There’s a cop show on Canadian TV called, “Motive,” and the network’s description reads:
MOTIVE is an unconventional way to watch a crime drama unfold. Each episode of the new CTV Original Drama begins by revealing not only the victim, but the killer as well. It’s not a “whodunit,” it’s a “whydunit,” a question faced by spirited female Vancouver homicide detective Angie Flynn (Kristin Lehman) as she begins to piece together the clues from the crime. How are the victim and killer connected? What is the motive? As the mystery unfolds, the audience navigates a complicated maze of clues alongside the detective and her team.
So, do we care that much whydunit?
I sometimes say that my favourite crime fiction song is I Fought the Law because it explains itself so directly wit the lyrics:
“I needed money because I had none.”
That seems like all the motive necessary but maybe we’re past that now. Maybe we’re more interested in the why than we are in the who (or at least equally as interested).
Maybe I’m just afraid of the too cliché motive, the childhood trauma that leads to adult serial killer (maybe I see that as too much of an easy out and a slight to all the people who have overcome childhood trauma or are battling the effects of it without hurting anyone else).
Maybe it’s different depending on the crime. I like a good heist story and usually the motive for the robbery is pretty thin and dealt with quickly so we can move on to the real story.
In my novels there are a lot of criminals who commit crimes because… well, because they’re criminals. I like that approach, the idea that someone has looked at the opportunities available and decided to break the law. One marijuana dealer I spoke to more than ten years ago told me that laws change, someday his business would be legal and he’d be as respected a distiller or a brewer.
So, when it comes to the non-murder crimes, the drug dealing and bank heists and art thefts, how important is the character’s motive?
I always say that the crime in the story should be the quickest route between what a person wants and what they have.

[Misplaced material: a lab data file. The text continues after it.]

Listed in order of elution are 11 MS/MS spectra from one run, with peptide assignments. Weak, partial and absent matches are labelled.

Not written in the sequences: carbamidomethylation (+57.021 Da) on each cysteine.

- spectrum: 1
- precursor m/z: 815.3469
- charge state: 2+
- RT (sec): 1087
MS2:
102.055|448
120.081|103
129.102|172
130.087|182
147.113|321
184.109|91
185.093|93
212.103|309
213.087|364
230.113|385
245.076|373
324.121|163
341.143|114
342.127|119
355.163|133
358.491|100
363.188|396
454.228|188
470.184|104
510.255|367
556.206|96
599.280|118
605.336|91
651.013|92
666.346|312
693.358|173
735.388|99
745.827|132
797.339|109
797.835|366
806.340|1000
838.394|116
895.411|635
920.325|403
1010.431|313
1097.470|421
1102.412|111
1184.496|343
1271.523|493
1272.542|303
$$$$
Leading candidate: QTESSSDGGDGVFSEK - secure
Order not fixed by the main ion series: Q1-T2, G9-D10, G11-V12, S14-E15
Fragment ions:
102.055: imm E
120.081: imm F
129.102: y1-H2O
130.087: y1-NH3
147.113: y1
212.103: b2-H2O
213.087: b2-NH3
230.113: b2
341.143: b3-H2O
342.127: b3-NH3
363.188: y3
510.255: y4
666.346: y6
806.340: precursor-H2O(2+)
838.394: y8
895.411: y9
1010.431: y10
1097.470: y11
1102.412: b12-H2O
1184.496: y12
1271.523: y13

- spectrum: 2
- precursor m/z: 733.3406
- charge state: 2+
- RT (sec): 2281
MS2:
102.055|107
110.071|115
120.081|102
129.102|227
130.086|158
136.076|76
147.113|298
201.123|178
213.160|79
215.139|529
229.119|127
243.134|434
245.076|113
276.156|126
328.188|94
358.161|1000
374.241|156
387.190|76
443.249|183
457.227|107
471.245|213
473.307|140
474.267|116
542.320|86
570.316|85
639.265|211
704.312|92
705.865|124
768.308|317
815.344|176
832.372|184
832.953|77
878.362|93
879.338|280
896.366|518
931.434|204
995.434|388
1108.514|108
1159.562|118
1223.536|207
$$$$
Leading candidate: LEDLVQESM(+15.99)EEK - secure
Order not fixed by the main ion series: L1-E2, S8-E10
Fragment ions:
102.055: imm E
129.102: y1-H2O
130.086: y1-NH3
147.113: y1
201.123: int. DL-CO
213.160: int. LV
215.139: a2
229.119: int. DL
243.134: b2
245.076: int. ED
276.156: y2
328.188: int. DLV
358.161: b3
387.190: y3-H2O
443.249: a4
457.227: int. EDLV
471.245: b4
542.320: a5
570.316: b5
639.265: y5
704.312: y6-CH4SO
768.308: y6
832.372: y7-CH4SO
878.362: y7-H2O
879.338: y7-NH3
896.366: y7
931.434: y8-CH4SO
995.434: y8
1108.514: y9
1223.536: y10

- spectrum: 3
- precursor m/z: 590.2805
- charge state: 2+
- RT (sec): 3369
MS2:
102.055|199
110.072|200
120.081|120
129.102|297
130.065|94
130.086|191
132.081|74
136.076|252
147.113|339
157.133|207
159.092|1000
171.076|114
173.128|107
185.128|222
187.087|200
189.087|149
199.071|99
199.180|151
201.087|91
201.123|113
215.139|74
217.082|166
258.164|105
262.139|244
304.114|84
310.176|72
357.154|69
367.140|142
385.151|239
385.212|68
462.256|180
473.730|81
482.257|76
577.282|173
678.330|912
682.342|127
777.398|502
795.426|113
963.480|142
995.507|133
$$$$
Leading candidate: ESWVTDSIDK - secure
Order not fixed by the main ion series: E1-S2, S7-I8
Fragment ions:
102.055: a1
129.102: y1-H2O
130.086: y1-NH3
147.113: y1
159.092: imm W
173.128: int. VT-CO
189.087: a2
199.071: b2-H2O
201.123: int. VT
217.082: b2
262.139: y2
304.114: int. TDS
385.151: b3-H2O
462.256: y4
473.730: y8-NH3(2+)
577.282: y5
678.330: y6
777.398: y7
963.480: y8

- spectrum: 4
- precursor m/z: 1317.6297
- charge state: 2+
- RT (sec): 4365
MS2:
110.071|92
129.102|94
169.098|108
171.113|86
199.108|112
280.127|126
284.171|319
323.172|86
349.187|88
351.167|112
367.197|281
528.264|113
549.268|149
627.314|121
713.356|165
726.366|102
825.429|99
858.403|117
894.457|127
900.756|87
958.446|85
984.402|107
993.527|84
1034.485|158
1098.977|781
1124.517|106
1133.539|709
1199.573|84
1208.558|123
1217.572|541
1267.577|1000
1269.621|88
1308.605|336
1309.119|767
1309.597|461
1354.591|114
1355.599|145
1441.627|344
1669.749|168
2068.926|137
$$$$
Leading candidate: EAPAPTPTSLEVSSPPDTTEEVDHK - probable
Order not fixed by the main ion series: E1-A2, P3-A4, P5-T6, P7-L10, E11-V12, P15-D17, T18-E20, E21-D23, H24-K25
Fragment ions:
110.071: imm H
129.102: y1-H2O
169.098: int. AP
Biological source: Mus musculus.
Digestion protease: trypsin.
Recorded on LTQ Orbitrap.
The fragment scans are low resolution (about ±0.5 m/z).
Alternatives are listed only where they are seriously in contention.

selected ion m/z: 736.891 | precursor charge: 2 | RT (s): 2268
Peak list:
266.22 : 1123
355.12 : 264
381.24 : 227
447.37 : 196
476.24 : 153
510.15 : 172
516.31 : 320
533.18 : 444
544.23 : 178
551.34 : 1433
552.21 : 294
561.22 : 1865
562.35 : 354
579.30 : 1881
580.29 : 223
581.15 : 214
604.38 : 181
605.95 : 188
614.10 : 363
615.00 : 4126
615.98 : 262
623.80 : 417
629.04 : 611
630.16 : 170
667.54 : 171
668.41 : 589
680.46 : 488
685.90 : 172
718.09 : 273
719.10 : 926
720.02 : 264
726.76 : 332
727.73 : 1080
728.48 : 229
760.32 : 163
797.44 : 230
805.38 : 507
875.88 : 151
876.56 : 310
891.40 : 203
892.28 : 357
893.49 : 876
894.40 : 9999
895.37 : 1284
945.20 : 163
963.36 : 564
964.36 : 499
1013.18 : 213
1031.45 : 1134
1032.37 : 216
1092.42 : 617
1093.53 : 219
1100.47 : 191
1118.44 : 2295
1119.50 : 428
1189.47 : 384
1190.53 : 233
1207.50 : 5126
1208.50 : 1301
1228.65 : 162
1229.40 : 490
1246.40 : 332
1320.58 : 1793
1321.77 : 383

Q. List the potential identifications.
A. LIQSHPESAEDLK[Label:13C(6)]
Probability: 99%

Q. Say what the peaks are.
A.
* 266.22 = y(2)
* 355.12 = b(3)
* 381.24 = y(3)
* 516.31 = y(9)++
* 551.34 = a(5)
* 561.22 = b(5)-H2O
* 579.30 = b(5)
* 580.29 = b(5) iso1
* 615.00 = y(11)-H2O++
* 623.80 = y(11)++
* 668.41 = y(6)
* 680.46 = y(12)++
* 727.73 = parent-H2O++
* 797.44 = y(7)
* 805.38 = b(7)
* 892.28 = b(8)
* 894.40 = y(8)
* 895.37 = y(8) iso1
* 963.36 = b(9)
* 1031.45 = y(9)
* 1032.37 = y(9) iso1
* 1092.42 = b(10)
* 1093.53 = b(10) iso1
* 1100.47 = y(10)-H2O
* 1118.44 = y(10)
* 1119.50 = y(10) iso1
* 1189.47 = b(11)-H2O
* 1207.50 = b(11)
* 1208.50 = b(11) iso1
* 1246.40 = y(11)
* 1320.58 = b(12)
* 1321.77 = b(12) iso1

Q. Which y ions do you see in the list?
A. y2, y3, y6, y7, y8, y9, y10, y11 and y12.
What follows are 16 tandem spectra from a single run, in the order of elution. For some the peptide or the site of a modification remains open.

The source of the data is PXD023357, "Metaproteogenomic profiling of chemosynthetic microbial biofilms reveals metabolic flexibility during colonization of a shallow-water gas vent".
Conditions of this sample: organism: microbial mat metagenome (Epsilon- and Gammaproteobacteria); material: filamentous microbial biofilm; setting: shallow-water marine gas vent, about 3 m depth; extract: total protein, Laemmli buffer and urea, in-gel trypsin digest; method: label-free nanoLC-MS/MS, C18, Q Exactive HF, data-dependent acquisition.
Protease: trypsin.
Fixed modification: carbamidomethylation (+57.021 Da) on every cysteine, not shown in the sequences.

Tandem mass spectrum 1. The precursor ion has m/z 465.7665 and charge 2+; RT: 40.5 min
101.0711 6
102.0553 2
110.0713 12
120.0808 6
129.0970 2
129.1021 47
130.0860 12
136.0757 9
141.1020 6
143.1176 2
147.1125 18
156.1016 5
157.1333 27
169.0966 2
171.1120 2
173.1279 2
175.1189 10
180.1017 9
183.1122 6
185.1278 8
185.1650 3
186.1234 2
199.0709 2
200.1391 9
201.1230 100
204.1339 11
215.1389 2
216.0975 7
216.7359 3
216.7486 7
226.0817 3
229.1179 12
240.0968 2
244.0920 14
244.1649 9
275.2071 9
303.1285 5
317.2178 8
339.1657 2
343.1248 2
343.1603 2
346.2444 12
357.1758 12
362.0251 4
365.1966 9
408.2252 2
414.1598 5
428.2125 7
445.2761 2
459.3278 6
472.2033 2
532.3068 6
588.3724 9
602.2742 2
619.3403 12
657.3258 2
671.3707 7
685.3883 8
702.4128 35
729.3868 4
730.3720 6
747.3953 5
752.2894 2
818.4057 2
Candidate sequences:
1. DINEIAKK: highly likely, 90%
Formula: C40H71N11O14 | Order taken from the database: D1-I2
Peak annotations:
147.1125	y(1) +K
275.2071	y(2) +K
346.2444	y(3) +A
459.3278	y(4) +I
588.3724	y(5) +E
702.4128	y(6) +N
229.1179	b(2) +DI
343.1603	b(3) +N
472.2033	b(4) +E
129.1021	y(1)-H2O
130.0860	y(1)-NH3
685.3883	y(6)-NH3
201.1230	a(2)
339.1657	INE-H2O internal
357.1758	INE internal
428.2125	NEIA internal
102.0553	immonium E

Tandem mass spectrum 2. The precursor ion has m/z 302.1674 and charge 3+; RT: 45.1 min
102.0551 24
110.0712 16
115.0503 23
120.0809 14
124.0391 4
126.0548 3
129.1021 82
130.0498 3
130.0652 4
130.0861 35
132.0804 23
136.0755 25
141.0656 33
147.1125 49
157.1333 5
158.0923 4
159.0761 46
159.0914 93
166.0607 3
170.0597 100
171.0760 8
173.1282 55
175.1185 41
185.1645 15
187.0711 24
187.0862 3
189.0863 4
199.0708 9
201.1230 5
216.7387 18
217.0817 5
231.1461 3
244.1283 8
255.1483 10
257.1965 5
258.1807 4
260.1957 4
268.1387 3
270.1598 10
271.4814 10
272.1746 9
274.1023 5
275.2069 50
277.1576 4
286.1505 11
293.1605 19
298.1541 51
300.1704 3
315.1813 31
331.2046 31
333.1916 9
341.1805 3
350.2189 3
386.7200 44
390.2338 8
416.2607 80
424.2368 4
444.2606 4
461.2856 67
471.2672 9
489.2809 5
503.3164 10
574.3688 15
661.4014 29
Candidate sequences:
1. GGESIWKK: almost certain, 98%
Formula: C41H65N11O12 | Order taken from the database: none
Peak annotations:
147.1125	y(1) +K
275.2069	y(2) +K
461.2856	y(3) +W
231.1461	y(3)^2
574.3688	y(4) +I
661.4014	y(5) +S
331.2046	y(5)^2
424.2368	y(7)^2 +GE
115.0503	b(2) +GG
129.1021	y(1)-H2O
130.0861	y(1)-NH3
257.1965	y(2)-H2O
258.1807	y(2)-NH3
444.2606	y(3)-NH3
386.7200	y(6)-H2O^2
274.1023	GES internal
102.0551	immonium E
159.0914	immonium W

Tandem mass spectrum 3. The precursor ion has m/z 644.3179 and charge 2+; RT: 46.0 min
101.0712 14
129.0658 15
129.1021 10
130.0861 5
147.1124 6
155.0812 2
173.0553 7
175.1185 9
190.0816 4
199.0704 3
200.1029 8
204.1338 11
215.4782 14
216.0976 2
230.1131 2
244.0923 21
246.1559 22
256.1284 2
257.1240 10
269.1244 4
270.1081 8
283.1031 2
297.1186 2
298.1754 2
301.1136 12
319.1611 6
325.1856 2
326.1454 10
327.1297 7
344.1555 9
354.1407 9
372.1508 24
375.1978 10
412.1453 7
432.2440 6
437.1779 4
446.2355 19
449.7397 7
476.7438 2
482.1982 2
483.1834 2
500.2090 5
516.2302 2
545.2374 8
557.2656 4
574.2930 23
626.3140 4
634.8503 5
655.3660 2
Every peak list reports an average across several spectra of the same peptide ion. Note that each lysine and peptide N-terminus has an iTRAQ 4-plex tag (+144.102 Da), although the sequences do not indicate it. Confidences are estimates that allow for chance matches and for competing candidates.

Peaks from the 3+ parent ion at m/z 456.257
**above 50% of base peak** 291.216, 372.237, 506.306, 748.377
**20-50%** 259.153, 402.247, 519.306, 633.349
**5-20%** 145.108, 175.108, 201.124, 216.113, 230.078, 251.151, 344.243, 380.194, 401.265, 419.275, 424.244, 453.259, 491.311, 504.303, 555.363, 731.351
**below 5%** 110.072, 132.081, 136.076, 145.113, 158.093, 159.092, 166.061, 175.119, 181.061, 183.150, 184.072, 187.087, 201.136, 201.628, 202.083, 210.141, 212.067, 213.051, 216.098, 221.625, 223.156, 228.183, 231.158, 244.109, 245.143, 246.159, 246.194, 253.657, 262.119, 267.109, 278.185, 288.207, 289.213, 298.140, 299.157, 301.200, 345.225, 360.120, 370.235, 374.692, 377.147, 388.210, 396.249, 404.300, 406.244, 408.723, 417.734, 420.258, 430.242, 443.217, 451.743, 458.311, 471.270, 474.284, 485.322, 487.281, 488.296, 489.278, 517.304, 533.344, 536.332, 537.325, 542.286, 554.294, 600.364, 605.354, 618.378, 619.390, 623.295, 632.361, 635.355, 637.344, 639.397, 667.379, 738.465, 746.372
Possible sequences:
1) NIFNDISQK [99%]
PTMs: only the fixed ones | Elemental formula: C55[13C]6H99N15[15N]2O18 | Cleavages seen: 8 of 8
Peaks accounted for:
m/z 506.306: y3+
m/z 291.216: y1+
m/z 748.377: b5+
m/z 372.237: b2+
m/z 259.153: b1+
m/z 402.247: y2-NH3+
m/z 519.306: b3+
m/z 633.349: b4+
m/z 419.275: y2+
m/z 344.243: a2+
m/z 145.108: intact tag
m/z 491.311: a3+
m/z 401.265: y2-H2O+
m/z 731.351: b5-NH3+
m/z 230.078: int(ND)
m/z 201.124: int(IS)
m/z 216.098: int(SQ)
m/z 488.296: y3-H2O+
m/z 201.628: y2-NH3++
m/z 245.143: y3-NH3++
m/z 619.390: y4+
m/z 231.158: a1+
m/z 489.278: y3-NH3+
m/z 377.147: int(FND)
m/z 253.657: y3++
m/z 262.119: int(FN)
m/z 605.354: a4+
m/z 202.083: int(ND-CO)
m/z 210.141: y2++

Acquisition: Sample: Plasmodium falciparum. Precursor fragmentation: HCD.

I'm far more interested in whydunit than the whodunit. BUT the caveat I'd add, is that I think a lot of crime fiction -both books and network TV- puts to much emphasis on the crime. So with such focus on whatever wacky and inventive crime has been committed that week, they need to create a matching motive something worthy of a few scene chewing moments, something that justifies the gimmic of the week/episode/book.
I think crime is simple, and it's done for simple reasons. And I'd much rather explore the world around it, and why people are in that position, what leads up to the crime and what the repercussions are.
So, yeah, I care more about the whydunit than the whodunit, but not really in the way that tends to be presented to us.
Jay beat me to half my comment. Motive is important, but, for property crimes in particular, the motive is usually "I want money and this is the quickest way I can get it." The "motive" is often more a personality trait than anything else: the criminal lacks impulse control, seeks instant gratification, has no patience, or needs more money quicker than he can legally acquire it. (Drug addicts come to mind for that last one.)
Crimes of violence are somewhat the same in general, even if we leave out the crime of passion, where no thought went into it. (Though such a story can be compelling when the cover-up is the engine that drives it, along with the ripple effects of the act on the victim's--and perpetrator's--friends and family.) Read enough cop-based crime non-fiction--where a cross-section of criminals are discussed instead of a single, sensational case--and you'll find the motives for a large majority of crime has at least something to do with the criminal being an asshole who acts out, whether he's a rapist, unnecessarily violent mugger, or a murderer.
Damn it, McFetridge, you've provoked me into another blog post.
Motive as personality trait, I like that.
I'm also curious about crime-for-money when the criminals already have a lot of money, the Oceans Eleven kind of heist or once someone turns criminal activity into a well-paying career. I guess that's personality trait.
I think the Oceans Eleven type criminal is the best example of personality type as motive: they do it because they get off on it. They're probably adrenaline junkies, and live for the planning and execution. (Understood, Clooney was motivated by vengeance in Eleven, as were Wahlberg and Charlize Theron in The Italian Job, but Wahlberg was already an affluent pro.)
Then we get into the outlaw realm: it doesn't matter if its legal or not; they just like doing it. (I realize this is why I can never hope to write literary fiction.)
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